Changes in financial aid awards force some students to leave Dartmouth
Two students told The Dartmouth they have had to leave the College after seeing changes in financial aid.
Kylie Palacios was finishing her second year at Dartmouth when she received her financial aid award letter in May 2019 for the upcoming sophomore summer term.
“I remember seeing it and immediately being like, ‘I don’t think I pay this much,’ and being really confused,” Palacios said.
Though Palacios’ situation is somewhat rare relative to the cases of most Dartmouth students, her situation is one that affects students who struggle to make ends meet for tuition payments — some of whom are forced to leave Dartmouth.
After inquiring further with the College’s financial aid office, Palacios learned the her financial aid package had changed because her older sister had graduated college and her father’s income had increased.
However, Palacios noted that her father had an increased salary because he had picked up several hours a week of overtime in order to pay off her tuition last year, while her sister had attended her university on a full-ride scholarship.
“It wasn’t extra hours, it was all overtime that he’d been killing himself over,” Palacios said.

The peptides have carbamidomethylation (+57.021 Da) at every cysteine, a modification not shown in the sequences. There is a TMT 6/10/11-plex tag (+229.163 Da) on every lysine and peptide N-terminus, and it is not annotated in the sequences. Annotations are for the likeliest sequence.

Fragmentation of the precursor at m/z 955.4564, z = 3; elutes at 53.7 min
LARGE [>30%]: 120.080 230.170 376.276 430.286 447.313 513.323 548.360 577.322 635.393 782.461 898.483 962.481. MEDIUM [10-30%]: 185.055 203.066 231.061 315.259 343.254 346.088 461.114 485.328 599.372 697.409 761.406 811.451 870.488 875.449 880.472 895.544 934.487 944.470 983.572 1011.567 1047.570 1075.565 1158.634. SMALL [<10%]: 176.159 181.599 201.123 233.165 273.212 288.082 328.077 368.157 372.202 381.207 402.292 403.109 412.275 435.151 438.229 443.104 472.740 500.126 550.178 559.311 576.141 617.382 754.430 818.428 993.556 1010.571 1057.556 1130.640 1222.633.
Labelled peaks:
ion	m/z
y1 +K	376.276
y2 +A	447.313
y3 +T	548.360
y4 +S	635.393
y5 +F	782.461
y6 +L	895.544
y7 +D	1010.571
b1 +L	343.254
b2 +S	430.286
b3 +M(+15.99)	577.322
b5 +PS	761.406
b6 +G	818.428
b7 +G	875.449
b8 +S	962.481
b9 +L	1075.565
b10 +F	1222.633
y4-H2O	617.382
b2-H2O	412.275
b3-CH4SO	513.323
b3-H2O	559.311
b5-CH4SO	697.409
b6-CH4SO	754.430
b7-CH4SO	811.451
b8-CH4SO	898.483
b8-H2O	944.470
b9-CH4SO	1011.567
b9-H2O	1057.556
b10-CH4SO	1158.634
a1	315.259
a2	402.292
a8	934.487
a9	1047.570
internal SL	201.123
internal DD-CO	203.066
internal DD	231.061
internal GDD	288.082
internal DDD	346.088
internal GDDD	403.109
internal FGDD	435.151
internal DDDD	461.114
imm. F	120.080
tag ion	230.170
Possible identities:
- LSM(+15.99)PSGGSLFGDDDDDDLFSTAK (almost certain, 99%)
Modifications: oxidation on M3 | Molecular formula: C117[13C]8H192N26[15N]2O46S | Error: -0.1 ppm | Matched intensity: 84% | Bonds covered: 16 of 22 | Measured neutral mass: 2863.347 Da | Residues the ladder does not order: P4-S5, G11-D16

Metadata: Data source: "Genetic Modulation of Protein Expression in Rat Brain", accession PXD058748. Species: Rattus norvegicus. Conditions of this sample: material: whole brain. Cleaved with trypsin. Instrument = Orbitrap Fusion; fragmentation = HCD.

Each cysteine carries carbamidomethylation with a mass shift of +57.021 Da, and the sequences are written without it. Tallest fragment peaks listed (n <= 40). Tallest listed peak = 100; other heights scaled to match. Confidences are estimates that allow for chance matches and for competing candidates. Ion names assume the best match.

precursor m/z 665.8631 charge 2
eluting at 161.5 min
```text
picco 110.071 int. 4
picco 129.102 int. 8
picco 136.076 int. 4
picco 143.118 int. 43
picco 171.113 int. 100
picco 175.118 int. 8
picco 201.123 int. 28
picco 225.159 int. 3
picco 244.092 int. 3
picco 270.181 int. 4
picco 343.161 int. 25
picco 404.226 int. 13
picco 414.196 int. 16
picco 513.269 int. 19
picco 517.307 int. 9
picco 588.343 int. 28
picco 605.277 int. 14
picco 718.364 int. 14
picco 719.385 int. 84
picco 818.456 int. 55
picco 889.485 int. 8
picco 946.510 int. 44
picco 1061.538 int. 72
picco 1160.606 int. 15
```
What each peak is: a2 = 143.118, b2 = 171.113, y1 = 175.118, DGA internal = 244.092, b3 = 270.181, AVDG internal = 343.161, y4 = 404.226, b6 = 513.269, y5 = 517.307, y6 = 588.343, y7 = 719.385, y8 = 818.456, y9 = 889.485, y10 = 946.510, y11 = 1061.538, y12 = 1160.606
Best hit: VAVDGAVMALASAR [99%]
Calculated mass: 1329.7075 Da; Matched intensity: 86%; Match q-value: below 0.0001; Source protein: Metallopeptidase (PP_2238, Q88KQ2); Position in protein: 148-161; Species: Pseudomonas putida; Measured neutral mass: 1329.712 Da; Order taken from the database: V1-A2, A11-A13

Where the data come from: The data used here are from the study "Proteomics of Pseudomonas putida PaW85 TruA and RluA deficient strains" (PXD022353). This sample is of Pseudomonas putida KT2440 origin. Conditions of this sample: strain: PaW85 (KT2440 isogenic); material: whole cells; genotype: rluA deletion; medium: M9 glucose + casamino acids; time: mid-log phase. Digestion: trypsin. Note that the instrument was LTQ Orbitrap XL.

Following advice from the financial aid office, Palacios wrote a letter of appeal explaining her situation, including her accomplishments at the College and factors such as the high cost of living in southern California. After about a week of waiting, her family received a response.
“It pretty much said we looked over everything, but this tuition stays,” Palacios said. “This is how our math works — sorry, bummer.”
After meeting in person with a financial aid officer, she received the same answer.
“She said I could take out more loans, but I’m like 40 grand in debt and I’m a sophomore,” Palacios said. “I can’t do that.”
Palacios noted that she would have been a member of the Class of 2021. Because she received her financial aid package after transfer university deadlines had passed, she said she is currently working at home and plans to apply to transfer to a different university for the upcoming fall after fulfilling classes at her local community college.
In an interview with The Dartmouth, Dartmouth’s director of financial aid Dino Koff noted that his office works with students to support them and problem-solve when their financial aid packages change. Despite these efforts, students sometimes have to leave the College, which Koff said was the case for a couple of students this year.
“We lost a couple of students this year, and the parents — one of them was very frustrated because they’re not paying another school tuition and they wanted us to do the same award with two kids in college — well, we can’t do that,” Koff said. “It’s both a federal and institutional issue, and it’s always very difficult. I think our goal is to be as transparent and up front as possible.”